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RBI and the rupee: To break a free fall or not to

Note4Students

From UPSC perspective, the following things are important :

Prelims level : Foreign exchange reserves

Mains level : Paper 3- Depreciation of rupee

Context

The Indian rupee has been in free fall. Some commentators have pointed out that it has fallen less against the US dollar than a lot of other currencies.

Significance of foreign exchange reserves

  • Decline by 10 per cent: A large part of the current relative strength of the rupee vis-à-vis other currencies is due to the sale of dollars by the RBI — it has lost more than 10 per cent of its foreign reserves in the space of about nine months.
  • Why country needs foreign exchange: A developing economy needs foreign exchange to finance its international transactions for both the current account (goods and services) and capital account (assets) transactions.
  • Cost involved: The benefits of this stock are obvious, but there are also costs associated with the holding of these.
  •  The larger the stock, the more its reassuring value.
  • Typically, because of their “liquid” nature, the returns on these are low.

How RBI manages the foreign exchange reserves?

  • How country accumulates foreign exchange reserves? A country can accumulate reserves by running current account surpluses that is, keeping its total expenditure below its gross national product, and/or by interventions in the foreign exchange markets.
  • India (usually) runs a current account deficit.
  • Its reserves are then accumulated solely through “sterilised” interventions.
  • When foreign entities want to invest in Indian assets (stocks and debt), the RBI gives them rupees in exchange for foreign exchange.
  • Mindful of the fact that this may cause a surge in inflation, the RBI then sells government bonds, sucking out the additional rupees.
  • The foreign exchange reserves rise, and are matched by an increase in government bonds outstanding.

How outflow of foreign financial capital affects foreign exchange reserves?

  • When capital inflows were taking place, the RBI accumulated foreign exchange and allowed some currency appreciation.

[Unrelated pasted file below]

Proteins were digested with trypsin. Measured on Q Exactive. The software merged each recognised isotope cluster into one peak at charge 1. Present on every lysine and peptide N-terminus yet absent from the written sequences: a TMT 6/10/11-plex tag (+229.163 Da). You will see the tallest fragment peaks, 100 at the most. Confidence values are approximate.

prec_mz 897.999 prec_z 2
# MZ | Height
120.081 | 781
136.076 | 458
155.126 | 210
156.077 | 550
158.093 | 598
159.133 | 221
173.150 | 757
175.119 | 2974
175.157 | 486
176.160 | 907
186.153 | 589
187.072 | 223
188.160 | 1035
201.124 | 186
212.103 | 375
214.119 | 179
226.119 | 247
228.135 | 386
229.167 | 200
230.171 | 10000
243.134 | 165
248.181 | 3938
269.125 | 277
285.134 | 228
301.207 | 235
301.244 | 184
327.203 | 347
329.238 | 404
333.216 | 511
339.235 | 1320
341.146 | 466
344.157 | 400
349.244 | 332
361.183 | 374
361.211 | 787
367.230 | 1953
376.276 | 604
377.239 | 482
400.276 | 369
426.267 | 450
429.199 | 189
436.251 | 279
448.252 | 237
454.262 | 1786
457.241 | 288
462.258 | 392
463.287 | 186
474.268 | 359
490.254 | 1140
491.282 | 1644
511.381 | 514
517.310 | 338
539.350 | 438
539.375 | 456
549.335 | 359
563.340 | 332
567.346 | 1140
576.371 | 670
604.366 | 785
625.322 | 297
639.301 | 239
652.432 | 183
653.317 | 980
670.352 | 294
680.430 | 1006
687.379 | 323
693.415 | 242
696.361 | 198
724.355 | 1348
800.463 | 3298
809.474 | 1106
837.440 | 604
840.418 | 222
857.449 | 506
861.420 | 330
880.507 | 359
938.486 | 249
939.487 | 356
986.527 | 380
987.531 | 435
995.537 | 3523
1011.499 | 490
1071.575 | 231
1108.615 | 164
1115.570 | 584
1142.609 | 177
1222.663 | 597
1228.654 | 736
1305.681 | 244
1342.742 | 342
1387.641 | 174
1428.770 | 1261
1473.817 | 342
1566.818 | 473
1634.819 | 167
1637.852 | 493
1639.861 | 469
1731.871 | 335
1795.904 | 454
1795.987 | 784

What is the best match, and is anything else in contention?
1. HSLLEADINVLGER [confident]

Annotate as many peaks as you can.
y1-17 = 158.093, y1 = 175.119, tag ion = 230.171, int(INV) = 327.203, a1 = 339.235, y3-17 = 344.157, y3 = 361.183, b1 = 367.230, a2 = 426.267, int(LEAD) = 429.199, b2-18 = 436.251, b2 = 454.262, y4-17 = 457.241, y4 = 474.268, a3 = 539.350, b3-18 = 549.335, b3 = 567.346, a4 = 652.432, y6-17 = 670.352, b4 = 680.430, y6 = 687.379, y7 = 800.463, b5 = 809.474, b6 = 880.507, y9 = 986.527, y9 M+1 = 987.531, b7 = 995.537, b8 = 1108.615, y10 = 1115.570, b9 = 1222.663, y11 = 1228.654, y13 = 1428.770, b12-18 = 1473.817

• As long as capital flows were strong, foreign reserves kept piling up and the currency (in real terms) was strong.
  • Depreciation of rupee: In recent months, we have witnessed an outflow of foreign financial capital, with reserves falling and the rupee depreciating.
  • International capital flows tend to be pro-cyclical, that is, they move with the world economic activity.
  • Unlikely to increase export: A depreciation of our currency is unlikely to see our exports rise very much because the world income levels are down.
  • Inflation: What this depreciation will cause is imported inflation and bankruptcies.

Analysing the RBI’s role

  • Allowed outward remittances: The RBI threw caution to the winds and allowed outward remittances in foreign currency by Indian residents, with almost no questions asked (up to $2,50,000 annually). 
  • The RBI could have had a much larger supply of foreign exchange had they not generously handed out foreign currency to be frittered away.
  • While they have not restricted outward remittances, they are trying to shore up reserves by making FCNR (B) and FRE deposits more attractive.
  • It is not in any individual’s interest to bail out the RBI.
  • The RBI has also committed to using reserves to ensure an orderly depreciation.
  • Futility of RBI’s intervention: If the world financial markets want a depreciated rupee, the RBI’s intervention would not be able to prevent it.
  • But in spite of this, the RBI, with its commitment to inflation targeting, would try to prevent a depreciation (because it causes the price of imported goods to rise).
  • Possible impact on the poor: Having too open a capital account policy was always fraught with risks.
  • When countries are confronted with a crisis, the IMF is asked to provide assistance.
  • But assistance from IMF would involve a “structural adjustment”, including cutting back on subsidies for the poor and vulnerable.

Conclusion

We are standing at the edge of a precipice, but, hopefully, the world will pull back in the nick of time. If not, it would be the chronicle of a death foretold.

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Back2Basics: FCNR(B) Account

  • An FCNR ( Foreign Currency Non-resident) account is a type of term deposit that NRIs can hold in India in a foreign currency.
  • FCNR (A) was introduced in 1975 to encourage NRI deposits.
  • The Reserve Bank of India (RBI) guaranteed the exchange rate prevalent at the time of a deposit to eliminate risk to depositors.
  • In 1993, the apex bank introduced FCNR (B), without exchange rate guarantee, to replace FCNR (A).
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